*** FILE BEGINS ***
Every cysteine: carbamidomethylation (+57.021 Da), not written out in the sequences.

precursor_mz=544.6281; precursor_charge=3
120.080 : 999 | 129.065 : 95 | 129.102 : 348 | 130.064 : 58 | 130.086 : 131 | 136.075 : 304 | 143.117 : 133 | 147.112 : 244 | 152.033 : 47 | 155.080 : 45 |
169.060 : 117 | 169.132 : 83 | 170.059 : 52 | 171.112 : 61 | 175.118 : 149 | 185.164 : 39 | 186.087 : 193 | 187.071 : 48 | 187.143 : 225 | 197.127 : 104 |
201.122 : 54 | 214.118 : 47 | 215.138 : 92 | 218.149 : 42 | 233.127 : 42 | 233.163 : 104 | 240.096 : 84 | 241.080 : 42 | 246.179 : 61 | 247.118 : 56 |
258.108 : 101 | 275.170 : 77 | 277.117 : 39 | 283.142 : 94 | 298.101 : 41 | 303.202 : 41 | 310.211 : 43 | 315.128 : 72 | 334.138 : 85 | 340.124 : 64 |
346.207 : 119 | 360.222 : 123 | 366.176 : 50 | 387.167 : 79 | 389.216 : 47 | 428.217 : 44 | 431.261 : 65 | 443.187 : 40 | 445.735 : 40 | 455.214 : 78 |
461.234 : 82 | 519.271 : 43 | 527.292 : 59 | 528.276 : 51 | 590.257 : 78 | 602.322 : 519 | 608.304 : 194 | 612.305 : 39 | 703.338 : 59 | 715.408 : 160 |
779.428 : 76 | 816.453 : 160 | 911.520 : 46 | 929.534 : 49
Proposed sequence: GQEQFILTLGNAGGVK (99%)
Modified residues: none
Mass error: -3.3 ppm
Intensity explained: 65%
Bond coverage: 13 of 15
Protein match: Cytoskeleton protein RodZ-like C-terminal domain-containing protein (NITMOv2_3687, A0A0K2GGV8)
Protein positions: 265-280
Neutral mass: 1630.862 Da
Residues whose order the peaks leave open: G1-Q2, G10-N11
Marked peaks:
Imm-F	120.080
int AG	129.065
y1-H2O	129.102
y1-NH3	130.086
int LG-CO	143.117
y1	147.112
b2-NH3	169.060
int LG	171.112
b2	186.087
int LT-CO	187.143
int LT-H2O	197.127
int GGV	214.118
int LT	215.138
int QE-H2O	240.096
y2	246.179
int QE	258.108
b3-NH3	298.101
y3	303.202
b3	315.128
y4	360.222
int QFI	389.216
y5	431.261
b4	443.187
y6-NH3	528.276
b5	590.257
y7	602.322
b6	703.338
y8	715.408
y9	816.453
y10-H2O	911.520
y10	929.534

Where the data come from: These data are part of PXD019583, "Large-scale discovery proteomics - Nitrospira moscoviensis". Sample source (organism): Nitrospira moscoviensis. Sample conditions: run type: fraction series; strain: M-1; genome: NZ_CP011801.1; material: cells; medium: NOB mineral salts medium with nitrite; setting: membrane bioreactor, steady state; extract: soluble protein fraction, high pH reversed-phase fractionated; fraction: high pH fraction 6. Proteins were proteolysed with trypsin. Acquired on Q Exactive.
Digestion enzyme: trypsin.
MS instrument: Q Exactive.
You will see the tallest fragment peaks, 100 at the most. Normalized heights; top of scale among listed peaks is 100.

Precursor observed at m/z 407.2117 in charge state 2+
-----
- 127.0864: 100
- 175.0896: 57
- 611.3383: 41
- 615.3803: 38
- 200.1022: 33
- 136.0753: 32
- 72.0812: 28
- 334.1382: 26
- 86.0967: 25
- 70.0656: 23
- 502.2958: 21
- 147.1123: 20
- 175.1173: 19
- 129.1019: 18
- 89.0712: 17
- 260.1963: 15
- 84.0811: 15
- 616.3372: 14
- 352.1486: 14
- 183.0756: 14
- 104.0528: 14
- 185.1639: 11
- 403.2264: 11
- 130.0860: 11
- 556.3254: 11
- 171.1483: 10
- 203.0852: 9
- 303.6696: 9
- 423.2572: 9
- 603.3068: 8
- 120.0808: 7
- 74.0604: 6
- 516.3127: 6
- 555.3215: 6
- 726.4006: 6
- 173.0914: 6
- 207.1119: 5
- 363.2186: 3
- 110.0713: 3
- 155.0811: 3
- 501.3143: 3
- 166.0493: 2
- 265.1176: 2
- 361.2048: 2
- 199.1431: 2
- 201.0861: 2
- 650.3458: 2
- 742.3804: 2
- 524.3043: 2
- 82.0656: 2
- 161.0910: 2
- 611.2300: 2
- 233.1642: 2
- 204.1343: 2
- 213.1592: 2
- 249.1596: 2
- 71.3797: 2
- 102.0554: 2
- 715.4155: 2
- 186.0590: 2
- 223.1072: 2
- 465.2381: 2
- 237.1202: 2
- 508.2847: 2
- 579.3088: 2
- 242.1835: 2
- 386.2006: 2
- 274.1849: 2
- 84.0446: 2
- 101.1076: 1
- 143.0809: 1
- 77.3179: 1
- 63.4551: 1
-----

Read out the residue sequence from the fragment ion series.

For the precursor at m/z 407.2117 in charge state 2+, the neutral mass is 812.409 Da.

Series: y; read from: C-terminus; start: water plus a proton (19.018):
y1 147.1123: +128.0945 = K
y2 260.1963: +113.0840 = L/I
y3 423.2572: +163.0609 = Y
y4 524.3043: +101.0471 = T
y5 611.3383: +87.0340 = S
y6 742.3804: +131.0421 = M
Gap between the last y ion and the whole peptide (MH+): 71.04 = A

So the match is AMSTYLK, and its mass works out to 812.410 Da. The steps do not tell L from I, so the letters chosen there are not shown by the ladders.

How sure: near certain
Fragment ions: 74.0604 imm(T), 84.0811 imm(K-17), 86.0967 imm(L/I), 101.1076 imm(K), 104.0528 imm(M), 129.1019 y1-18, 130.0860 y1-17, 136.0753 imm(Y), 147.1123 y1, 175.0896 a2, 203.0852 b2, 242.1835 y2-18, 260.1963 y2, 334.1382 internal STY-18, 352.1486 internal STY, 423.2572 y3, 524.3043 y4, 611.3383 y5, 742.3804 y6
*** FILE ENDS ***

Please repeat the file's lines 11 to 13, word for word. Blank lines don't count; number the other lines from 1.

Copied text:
Modified residues: none
Mass error: -3.3 ppm
Intensity explained: 65%